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The Enigma machine's decoding

Discussion in 'Other Weapons' started by Adel, Sep 1, 2012.

  1. Adel

    Adel Member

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    I was surfing the net and i came across this website that discusses the enigma machinehttp://www.codesandciphers.org.uk/enigma/first of all i would like to know why it was considered semi-impossible to crack the code if the algorithm was using a letter substitution cipher, I'm sure there's more to it than the site mentions, I'm pretty sure thousands of cryptographers were not stuck simply because letters where substituted in a different manner.secondly, if anyone can provide me with any additional information about the cipher method itself, maybe even some of the original messages or so, i would be so grateful.
     
  2. brndirt1

    brndirt1 Saddle Tramp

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    Welcome Adel, to answer your query, this site might help you understand what made the Enigma seem so daunting in the beginning, it wasn't a simple substitution cipher. The plugs and wheels could be changed so that the letter typed was never substituted for the same letter in the same message. It was quite a sophisticated unit for its time, but far behind the SIGSALY and SIGABA systems developed by the US early in the war.

    Goto:

    [8.0] British Codebreakers In World War II
     
  3. brndirt1

    brndirt1 Saddle Tramp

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  4. belasar

    belasar Court Jester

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    Welcome to the forum! As usual Clint's on the mark.
     
  5. Adel

    Adel Member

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    Thank you both for the welcome,
    Thanks alot brndirt that was exactly what i was looking for, i thought it was a simple substitution cipher, and yes you are right, this cipher method is way ahead of its time, it's even hard to crack these days, simply Brilliant, add to that the fact that it was a mechanical device not an electronic one, I'm still amazed.
     
  6. brndirt1

    brndirt1 Saddle Tramp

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    You are most welcome Adel, it was both a mechanical and electronic device however. It used mechanical rotors to shift position each time an input key was pressed, and then an electrical signal was sent through the system to generate and light up another letter for the substitution, when another key was pressed the first rotor shifted like an odometer would, and it would do that rotation a number times changing the letter outcome, then the next rotor would start shifting after rotations of the first wheel came to its end, and on and on through however many wheels were in the device. Then later the plugboard was added to further complicate the electric signal route. It was quite sophisticated for the time, but had its flaws for wheel settings since they tended to be written down for ocean going vessels which needed to be at sea for long periods of time.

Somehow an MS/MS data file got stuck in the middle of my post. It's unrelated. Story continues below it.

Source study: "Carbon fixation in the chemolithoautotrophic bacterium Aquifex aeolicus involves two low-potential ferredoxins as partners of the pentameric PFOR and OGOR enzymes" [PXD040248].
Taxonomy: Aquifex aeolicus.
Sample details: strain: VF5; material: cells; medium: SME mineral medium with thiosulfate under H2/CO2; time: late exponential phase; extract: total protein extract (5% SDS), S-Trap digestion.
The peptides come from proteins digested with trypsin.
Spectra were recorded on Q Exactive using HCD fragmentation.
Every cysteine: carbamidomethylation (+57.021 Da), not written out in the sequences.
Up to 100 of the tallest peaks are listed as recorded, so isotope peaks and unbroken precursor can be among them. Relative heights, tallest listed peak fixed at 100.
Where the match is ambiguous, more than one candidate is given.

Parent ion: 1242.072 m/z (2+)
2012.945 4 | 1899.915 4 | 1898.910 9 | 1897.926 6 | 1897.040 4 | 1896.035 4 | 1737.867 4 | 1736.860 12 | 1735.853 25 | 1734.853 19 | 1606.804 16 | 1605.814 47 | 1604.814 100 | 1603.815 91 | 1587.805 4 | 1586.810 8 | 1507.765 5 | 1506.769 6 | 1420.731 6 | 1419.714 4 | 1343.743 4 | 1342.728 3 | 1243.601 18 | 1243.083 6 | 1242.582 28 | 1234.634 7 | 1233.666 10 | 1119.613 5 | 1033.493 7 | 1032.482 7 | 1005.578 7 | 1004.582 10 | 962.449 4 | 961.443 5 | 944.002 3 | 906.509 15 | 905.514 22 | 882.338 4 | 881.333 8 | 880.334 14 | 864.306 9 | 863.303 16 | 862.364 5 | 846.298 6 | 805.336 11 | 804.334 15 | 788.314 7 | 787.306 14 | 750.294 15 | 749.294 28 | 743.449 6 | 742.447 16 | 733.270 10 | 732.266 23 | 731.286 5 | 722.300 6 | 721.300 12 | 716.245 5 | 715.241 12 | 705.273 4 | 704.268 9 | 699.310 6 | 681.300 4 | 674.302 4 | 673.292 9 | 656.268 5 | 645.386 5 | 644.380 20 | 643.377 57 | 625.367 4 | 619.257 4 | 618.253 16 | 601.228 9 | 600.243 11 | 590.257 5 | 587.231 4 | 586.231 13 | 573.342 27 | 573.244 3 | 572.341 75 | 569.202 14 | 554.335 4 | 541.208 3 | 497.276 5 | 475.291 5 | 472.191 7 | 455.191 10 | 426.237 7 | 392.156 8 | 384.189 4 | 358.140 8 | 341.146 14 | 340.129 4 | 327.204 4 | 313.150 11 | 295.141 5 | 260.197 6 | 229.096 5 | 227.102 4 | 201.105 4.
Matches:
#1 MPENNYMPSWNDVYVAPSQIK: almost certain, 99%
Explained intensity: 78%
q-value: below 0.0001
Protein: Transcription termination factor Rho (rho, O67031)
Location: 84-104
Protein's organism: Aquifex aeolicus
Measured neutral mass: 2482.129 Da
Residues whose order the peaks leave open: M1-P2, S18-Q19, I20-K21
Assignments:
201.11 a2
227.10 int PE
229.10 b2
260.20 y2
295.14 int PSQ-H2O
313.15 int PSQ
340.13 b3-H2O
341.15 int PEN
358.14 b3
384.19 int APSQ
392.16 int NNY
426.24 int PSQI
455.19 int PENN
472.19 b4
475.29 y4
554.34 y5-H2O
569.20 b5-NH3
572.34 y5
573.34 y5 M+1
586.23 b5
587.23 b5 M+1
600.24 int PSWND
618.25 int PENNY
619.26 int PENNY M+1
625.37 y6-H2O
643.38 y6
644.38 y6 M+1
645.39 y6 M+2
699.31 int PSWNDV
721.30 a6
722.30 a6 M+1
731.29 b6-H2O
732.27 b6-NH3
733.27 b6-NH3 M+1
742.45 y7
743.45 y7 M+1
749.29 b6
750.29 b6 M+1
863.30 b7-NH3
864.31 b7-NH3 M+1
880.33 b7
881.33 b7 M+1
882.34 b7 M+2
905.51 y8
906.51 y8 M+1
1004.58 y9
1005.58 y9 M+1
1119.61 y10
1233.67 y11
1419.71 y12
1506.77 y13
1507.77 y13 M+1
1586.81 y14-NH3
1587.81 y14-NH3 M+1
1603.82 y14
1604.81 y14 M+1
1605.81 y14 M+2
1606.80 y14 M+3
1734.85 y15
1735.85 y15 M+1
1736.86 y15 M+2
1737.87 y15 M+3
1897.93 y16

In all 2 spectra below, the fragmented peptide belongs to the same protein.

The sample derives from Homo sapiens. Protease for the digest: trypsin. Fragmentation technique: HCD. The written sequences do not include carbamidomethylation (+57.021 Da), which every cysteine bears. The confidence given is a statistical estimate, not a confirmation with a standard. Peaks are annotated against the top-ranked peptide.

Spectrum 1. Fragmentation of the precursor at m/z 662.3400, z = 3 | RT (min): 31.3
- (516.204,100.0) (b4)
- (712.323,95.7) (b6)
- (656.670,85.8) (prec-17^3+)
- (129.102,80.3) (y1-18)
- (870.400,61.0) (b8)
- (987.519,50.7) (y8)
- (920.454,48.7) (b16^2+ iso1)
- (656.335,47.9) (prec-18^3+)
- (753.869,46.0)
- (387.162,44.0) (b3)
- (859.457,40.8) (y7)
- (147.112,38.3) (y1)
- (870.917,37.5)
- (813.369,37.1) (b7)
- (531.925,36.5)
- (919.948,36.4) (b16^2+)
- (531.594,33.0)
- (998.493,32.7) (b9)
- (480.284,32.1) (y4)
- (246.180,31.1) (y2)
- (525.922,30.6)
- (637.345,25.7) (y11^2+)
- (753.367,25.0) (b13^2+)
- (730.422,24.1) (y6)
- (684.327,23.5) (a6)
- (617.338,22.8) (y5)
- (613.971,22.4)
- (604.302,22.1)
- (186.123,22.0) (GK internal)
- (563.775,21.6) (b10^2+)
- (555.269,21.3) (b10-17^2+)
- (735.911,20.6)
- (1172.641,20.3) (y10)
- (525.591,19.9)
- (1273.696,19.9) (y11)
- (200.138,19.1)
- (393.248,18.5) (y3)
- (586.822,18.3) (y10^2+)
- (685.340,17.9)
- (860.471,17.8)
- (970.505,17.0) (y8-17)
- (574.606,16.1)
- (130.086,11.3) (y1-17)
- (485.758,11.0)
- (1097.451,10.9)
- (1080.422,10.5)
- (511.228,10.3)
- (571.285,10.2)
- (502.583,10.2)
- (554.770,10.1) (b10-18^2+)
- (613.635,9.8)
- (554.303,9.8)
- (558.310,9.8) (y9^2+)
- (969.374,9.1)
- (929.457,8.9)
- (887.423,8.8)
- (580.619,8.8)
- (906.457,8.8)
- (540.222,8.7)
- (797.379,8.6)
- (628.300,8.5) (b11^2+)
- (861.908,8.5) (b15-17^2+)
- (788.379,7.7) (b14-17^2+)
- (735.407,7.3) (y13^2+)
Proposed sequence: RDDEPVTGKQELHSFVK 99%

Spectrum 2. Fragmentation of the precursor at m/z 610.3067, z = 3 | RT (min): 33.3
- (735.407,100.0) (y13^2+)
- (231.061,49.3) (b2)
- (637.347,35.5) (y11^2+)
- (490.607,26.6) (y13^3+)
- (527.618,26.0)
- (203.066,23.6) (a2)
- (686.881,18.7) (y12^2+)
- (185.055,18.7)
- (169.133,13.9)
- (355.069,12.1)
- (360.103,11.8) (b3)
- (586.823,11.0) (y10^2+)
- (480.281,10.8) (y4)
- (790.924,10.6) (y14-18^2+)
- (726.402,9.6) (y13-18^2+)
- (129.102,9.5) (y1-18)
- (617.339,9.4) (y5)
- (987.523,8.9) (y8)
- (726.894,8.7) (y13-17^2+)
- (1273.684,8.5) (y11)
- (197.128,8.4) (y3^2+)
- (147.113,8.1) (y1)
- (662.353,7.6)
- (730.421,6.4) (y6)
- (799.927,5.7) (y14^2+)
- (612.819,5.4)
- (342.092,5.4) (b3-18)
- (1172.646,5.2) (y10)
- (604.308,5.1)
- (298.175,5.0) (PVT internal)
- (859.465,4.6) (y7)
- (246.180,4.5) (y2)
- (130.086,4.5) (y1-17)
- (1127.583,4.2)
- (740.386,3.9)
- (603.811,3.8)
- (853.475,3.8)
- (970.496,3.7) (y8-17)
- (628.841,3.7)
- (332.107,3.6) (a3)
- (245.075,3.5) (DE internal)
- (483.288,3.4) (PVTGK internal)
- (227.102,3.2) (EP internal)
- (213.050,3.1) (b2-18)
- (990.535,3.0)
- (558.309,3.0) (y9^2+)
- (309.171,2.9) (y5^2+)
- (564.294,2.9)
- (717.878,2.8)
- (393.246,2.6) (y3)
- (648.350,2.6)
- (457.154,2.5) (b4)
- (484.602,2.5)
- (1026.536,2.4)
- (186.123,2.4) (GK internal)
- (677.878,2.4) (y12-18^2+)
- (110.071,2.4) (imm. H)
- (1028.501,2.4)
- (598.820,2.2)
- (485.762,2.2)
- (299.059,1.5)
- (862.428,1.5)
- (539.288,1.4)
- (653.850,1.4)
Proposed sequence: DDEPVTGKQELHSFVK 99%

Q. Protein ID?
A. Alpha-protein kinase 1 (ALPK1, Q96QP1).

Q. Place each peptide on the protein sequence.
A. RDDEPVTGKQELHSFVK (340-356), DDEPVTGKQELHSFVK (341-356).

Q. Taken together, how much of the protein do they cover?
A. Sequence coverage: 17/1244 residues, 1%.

There were also "poor" code disciple examples which helped break the system, some operators would end each message with "Heil Hitler", and those operators laxity would open a door/window to the settings.
     
  7. Adel

    Adel Member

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    hahahaha made me laugh :D
    I understand the electrical part but what i mean was that the encryption process was performed mechanically via the rotors, I studied cryptography for a bit and I am IMPRESSED, i had no idea cryptography was at that level back then.
     
  8. brndirt1

    brndirt1 Saddle Tramp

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    The American system SIGABA was the only encryption device that was never broken, it was deployed after Enigma but was a twenty year newer concept. It remained unbroken and was only replace in the late fifties when the speed of communication made it "too slow" for use.

    Here is a link to an old post of mine on SIGABA and SIGSALY, I think the links need to be copied and linked to work these days. They don't seem to just "go" tot he sites anymore.

    Goto:

    http://www.ww2f.com/wwii-general/24853-i-couldnt-find-appropriate-thread.html
     
  9. Adel

    Adel Member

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    Wow i had no idea cryptography had reached that level in 1918, still the SIGABA was not used as commonly as the enigma which was used in almost everything (which was the reason its code was cracked) I believe this is the mother of modern day cryptography, i remember there was an encryption method named cipher block chaining(digital not voice) which relied on the same concept of using the previous set of data in the encryption of the next set. kinda makes me wonder how complex military machinery is these days (the ones we do not know about) and what other secret projects exist!
     
  10. steverodgers801

    steverodgers801 Member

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    Battle of Wits Stephan budiansky wrote an excellent book on the subject
     
  11. Fred Wilson

    Fred Wilson "The" Rogue of Rogues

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    An "elementary" (one hour long...) introduction to the way the famous Enigma code was used by the Germans during WWII.
    David Perry, Cryptologic Mathematician at the NSA, explains some of the history and the mathematics behind the code.

    http://www.youtube.com/watch?v=ncL2Fl6prH8
     
  12. Fred Wilson

    Fred Wilson "The" Rogue of Rogues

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